Connective Tissue Function
Connective tissue is an essential organ and as such has many functions and capabilities.
Connective tissue is the vehicle of the unconscious and undifferentiated body functions.
Connective tissue regulates energy processes and has primary control of the physiochemical and bioelectrical activities of the body.
Connective tissue regulates a host of vital bodily functions such as temperature, water, mineral and energy balance, including glycolysis and respiration.
Connective tissue forms the basis of the system of general and unspecific defense regulation, and along with its fibres represents a mechanical barrier to bacteria.
Connective tissue serves as the physiologic reservoir of the human body for all essential nutrients.
Protein, carbohydrates and water are stored in the connective tissue as well as fat cells which contain fat not yet transformed into energy.
Water occurs in two different forms in the body:
1. As active hydrodynamic, available water
2. As inactive stored water.
The first form serves as a means of transport in the circulatory and lymph system as well as in connective tissue. It functions as a reactive partner and a solvent in the metabolic processes of cells and tissues.
Stored water (2) on the other hand is used to determine the volume of a molecule which is not a compact, but rather a diffuse, externally open molecule that extends over a large volume.
Evolution has cleverly placed its central reservoir for all essential nutrients, in the most imaginably convenient spot in the body, the connective tissue.
In this way the connective tissue fulfils two functions.
Firstly, it is a hydro culture in which all cells of the body are suspended and nourished.
Secondly, it is the ubiquitous reservoir for all the nutrients of the entire organism.
In this way every body cell can withdraw any nutrient from the tissue fluid in which it is bathed. If a nutrient deficiency occurs, every cell can at any time draw nutrients out of the connective tissue reservoir without any delay due to long transport routes.
The connective tissue is indeed another organ of the body, meaning the life quality of the cells is dependent upon the environment.
This view is logical due to the presence of nerve fibres in the soft connective tissue which represent the termination of the autonomic nerves. The axons of these nerves are able to release transmitter substances directly into the connective tissue, thereby exerting a regulatory effect.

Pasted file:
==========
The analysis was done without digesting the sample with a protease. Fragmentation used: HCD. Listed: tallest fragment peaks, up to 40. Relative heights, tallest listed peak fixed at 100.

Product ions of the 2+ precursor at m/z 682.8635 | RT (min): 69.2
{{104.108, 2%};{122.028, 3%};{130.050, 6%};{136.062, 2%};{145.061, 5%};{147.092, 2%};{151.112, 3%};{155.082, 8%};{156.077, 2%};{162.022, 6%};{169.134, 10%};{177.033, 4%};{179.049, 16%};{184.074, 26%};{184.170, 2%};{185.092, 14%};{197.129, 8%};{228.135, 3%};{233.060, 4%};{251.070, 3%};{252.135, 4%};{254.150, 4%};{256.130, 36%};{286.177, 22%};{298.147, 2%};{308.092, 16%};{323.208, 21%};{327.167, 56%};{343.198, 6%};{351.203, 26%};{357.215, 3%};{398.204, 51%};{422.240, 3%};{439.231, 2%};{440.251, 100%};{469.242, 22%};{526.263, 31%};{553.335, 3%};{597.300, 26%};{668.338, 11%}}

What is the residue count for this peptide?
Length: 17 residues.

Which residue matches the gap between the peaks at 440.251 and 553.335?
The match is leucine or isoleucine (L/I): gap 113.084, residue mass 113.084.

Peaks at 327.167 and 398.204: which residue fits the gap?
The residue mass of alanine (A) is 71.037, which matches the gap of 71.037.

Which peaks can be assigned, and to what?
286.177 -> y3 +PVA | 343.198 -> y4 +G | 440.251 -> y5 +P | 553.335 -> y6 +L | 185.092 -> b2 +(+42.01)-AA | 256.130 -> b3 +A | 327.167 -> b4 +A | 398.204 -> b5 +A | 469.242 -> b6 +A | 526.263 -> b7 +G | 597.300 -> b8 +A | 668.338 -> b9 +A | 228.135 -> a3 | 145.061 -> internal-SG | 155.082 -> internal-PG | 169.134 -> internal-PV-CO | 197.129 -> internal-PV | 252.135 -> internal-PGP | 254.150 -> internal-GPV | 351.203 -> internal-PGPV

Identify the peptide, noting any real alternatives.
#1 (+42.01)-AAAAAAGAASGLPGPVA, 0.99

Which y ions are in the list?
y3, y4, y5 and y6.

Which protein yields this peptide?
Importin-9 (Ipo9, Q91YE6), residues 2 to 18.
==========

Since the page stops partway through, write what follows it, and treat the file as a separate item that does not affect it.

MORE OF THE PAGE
A further characteristic of connective tissue is its ability to regenerate, for example, the formation of scars.
Connective tissue has another important function as a defense system against life threatening invasions from foreign cells such as bacteria. Connective tissue fibres represent a protective barrier that detains invading cells until the defense cells can do their work
A good healthy connective tissue is essential for health and beauty.
An accumulation of metabolic waste products impairs the function of connective tissue. In mild cases this leads only to cosmetic blemishes, but in more serious cases it will lead to health disturbances such as Fibromyalgia and CFS.
The same is true if disturbances occur in the water balance of connective tissue or if its composition deviates from the norm in one of many other possible ways.
Microoedeamas in connective tissue are the cause of many diseases.
Manual Lymphatic Drainage (MLD) aims to clean and purify the tissue by draining it of pollutants.
Transport Systems of the Body
The human body consists of one third solid substances and two thirds of a liquid similar to seawater in composition. One could argue that this is evidence that we originally evolved from marine life.
Health is almost entirely dependent on the circulation of substances (metabolism), and so becomes a matter of efficient transport.
All substances that are transported in the blood must pass through the connective tissue to reach the cells. Waste products formed during combustion must also pass through the connective tissue in order to be removed by the blood.
These facts are crucial to understanding how MLD works.
Parallel to the venous system we have another vessel system, the lymph system.
A good analogy for the circulatory systems would be to say that the arterial network forms the supply channels to the tissues, with the venous and lymph networks representing the drainage systems.